It’s hard not to feel like social media is casting a scrutinising eye over everything we do. Particularly during the pandemic, where most forms of social activism happened in digital spaces. There has been increasing pressure to follow trends of posting your political views online and calling out social issues one aggressive Insta-story at a time.
So it’s not surprising that women can often feel that if we aren’t ‘smashing the patriarchy’ in everything we do, we aren’t doing enough to move things forward for the movement.
Our Instagram feeds are full of trailblazing influencers who are constantly achieving inspiring things and having their voices heard; think, for example, the incredibly pertinent Reclaim the Streets marches that often take place up and down the country, campaigning for safer streets for women in light of the recent rise in spikings.
Sometimes it may feel that those around us are contributing more towards the movement than us. Or even worse, feeling guilty about calling ourselves feminists if we aren’t trying to redress the social order in every aspect of our daily lives.
But today, feminism encompasses how we strive to change the world around us and how we think of and treat ourselves as women.
The weight of expectation that we carry as feminists to be like the activists that we see plastered across our social media feeds can be motivating. But more often than not, it can make us feel inadequate.
There seems to be an ‘exceptional women’ trope developing online that idolises women who have done incredible things. No one can or should take away from their accomplishments. Still, we must address that it can be problematic to the community.
We cannot allow feminism to breed an exclusionist school of thought where only ‘exceptional’ or ‘accomplished’ women are worth our acknowledgement. It’s a form of internalised misogyny staring us right in the face every time we unlock our phones.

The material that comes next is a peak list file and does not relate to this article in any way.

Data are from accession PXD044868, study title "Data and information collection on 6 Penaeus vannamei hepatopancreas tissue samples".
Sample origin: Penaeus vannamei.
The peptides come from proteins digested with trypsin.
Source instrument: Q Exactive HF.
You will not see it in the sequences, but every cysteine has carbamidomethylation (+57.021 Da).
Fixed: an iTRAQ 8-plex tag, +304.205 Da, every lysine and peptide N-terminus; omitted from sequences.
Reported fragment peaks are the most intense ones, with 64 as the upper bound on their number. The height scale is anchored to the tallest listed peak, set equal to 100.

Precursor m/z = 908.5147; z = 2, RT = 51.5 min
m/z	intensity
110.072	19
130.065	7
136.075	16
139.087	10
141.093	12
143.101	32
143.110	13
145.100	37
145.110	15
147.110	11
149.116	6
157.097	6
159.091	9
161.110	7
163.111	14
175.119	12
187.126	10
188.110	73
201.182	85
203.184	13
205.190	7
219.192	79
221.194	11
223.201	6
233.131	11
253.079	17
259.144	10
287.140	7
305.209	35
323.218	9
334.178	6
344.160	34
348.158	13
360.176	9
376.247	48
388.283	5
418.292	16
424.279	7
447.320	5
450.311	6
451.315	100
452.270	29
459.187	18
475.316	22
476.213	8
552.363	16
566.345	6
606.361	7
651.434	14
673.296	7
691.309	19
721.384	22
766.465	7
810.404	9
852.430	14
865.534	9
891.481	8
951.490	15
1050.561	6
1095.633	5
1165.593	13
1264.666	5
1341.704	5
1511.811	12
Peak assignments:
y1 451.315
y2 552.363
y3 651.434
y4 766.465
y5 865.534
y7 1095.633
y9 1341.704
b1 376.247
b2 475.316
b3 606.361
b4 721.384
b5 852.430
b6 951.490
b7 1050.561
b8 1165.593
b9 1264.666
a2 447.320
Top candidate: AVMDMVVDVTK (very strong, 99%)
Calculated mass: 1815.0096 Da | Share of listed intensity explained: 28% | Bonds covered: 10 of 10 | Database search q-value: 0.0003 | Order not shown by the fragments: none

I am here to remind you that you can empower yourself and those around you with small acts in your everyday life.
Feminists are often branded as radical ‘man-haters’ to undermine the movement’s egalitarian message, but this is so far from the truth for many feminists; put it this way – I am yet to burn my bra.
Viewing feminism through this lens is damaging – all it does is reproduce further division.
Ultimately, small and trivial daily acts can be empowering. You can feel powerful in opting to wear modest clothes or investing time in cultural traditions, even if this doesn’t feel particularly ‘transgressive’. You are allowed to feel proud in pursuing your life-long dream of a traditional wedding. You can be a feminist while wearing what society deems ‘provocative’ clothing.
It can also be very powerful to take an item of clothing usually deemed attractive to the male gaze and rock it as a form of self-appreciation, a simple act of defiance against the damaging expectation placed on women to dress for the approval of others.
The same is true of our presence as feminists online. If you don’t share that viral post calling out a social issue to your story, you’re unsupportive of the movement. But if all you do is share the story, you risk being written off as performative and passive. Toxic much?
All this does is encourage a mood of elitism where only specific actions of activism are deemed enough. Advocating for the movement from the sidelines by sharing well-sourced information on your Instagram feed about a facet of feminism you are passionate about is just as valuable as joining a march. Welcoming people around you into these discursive spaces can make just as much of an impact as a protest.
There isn’t a strict, narrow criterion you have to fulfil to call yourself a feminist. There is no series of boxes to tick. Keeping feminism open to everyone is vital to seeing a tangible change in our society.
Feminism isn’t one size fits all. Only through making the movement more innately inclusive can we work towards feminist principles coming to fruition.